Red Boudin - Boudain Rouge - Cajun Blood Sausage

"A historical recipe from Cajun country from Chef Paul Prudhomme. It isn't an easily made recipe due to lack of sources for absolutely fresh ingredients. Cajun families who still do their own butchering continue to make red boudin, but otherwise it's seldom available anywhere commercially. To make the boudin, you will need a meat grinder with a sausage stuffing attachment or "horn"."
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Ready In:
2hrs 20mins
5 1/2 pounds


  • 2 12 quarts pork stock
  • 2 lbs bone-in pork shoulder chops
  • 5 cups chopped onions
  • 2 tablespoons ground red pepper (preferably cayenne)
  • 1 tablespoon minced garlic, plus
  • 1 12 teaspoons minced garlic
  • 1 tablespoon salt, plus
  • 1 14 teaspoons salt
  • natural hog casing (37 mm size)
  • 14 lb very fresh pork liver (never frozen)
  • 7 cups freshly cooked rice
  • 2 cups chopped green onions (green part only)
  • 12 cup minced fresh parsley
  • 2 teaspoons garlic powder
  • 2 12 cups very fresh pork blood (kept well chilled but never frozen)


  • Combine 2 quarts of the pork stock with the pork steak, onions, 2 1/2 teaspoons red pepper, minced garlic, and 1 tablespoon of the salt in a Dutch oven or large saucepan.
  • Bring to a boil over high heat; continue boiling for 90 minutes, stirring occasionally (turn the meat periodically if not totally submerged in the liquid) and adding more stock or water near the end if needed to keep the meat covered with liquid.
  • While the meat is cooking, assemble meat grinder and prepare the casings: Choose long pieces of the casings so that you have more control over the size of the links that you wish to make.
  • Soak the casings in cool water about 5 minutes (more soaking will make the casings very tender and prone to bursting) about an hour in advance of stuffing to remove the salt on the outer surface.
  • Rinse under cool running water.
  • To remove excess salt from the inside, hold one end of a casing in place on a faucet nozzle and turn on cold tap water to fill the casing with liquid.
  • If you spot any holes in the casing at this time, discard or cut the damaged bit off.
  • Remove from faucet and squeeze out water; cover the rinsed and drained casings and refrigerate until ready to use.
  • Transfer cooked meat to a bowl to cool, leaving the pot with the boiling stock over high heat.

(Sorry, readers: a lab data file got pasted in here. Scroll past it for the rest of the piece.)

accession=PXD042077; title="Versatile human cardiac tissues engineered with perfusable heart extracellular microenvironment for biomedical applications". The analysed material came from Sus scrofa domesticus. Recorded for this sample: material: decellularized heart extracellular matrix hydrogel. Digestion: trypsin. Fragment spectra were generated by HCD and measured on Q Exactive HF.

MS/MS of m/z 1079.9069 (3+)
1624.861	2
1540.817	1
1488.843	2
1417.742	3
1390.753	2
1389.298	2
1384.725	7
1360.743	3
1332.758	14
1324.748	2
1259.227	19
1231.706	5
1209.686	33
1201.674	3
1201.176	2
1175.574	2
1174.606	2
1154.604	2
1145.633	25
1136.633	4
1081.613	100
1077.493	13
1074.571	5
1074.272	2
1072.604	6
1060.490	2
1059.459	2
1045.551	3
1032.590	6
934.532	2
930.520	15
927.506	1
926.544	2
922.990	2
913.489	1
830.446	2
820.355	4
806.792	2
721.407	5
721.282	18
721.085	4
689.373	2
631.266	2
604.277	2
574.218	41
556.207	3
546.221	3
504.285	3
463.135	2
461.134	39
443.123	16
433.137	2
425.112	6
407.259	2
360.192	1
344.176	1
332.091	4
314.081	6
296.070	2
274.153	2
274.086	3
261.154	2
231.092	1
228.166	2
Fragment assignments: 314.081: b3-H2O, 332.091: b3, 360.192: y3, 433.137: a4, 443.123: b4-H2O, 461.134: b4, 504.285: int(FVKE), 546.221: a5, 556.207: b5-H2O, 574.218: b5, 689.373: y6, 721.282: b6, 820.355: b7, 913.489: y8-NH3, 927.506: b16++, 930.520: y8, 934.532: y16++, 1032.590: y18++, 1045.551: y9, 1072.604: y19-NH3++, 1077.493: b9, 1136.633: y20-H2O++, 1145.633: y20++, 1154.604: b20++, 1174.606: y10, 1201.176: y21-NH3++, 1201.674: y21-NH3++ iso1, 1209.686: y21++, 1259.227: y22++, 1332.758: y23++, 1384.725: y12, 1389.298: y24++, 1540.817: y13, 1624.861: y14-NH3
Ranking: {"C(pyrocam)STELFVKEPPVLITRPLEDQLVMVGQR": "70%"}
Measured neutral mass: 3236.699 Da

• Add the liver to the pot and cook about 3 minutes, turning meat once if it's not completely submerged in the stock.
  • Remove pot from the heat, remove the liver and set aside.
  • Strain the stock, reserving it and the strained onions and garlic separately.
  • Cut the pork meat and liver into about 2" cubes, discarding the bones.
  • Grind the meat and fat in a meat grinder, using coarse grinding disc (about 3/8" holes).
  • In a large bowl or pan, combine the ground meat, rice, reserved onions and garlic, green onions, parsley, garlic powder, 1 cup of the reserved stock and the remaining 1 tablespoon plus 1/2 teaspoon ground red pepper and 1 1/4 teaspoons salt; mix thoroughly (mixture should be moist and taste peppery. If red pepper taste is not clearly present, add a little more. If not moist, a little more stock or water may be added, but take caution that the mixture isn't runny).
  • Stir in pork blood, mixing well.
  • While the mixture is still hot, fill the casings and make links by twisting the sausage two or three turns at the points where you wish them to be (a 4-inch link is a good snack or lunch size, but smaller ones make good hors d'oeuvres).
  • Carefully place the sausages in a large saucepan or Dutch over.
  • Cover with reserved 2 cups stock, adding water if necessary to cover.
  • Heat over high heat until water reaches 180F (just below a simmer, keeping at that temperature to prevent the sausages from bursting) and continue cooking until the sausage is heated through and the flavors blend, 15 to 20 minutes.
  • Drain and let rest about 15 minutes before slicing; serve immediately.
  • If you don't plan to serve the boudin right away, immediately pack it in Ziploc bags and give it a rapid cooling in an ice water bath for about 90 minutes or until a thermometer reads 40F or less.
  • Poaching the boudin before the rapid cooling will give it a longer life.
  • To reheat, poach in 175F to 180F water as directed above.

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  1. This is very similar to the recipe I use. Great stuff.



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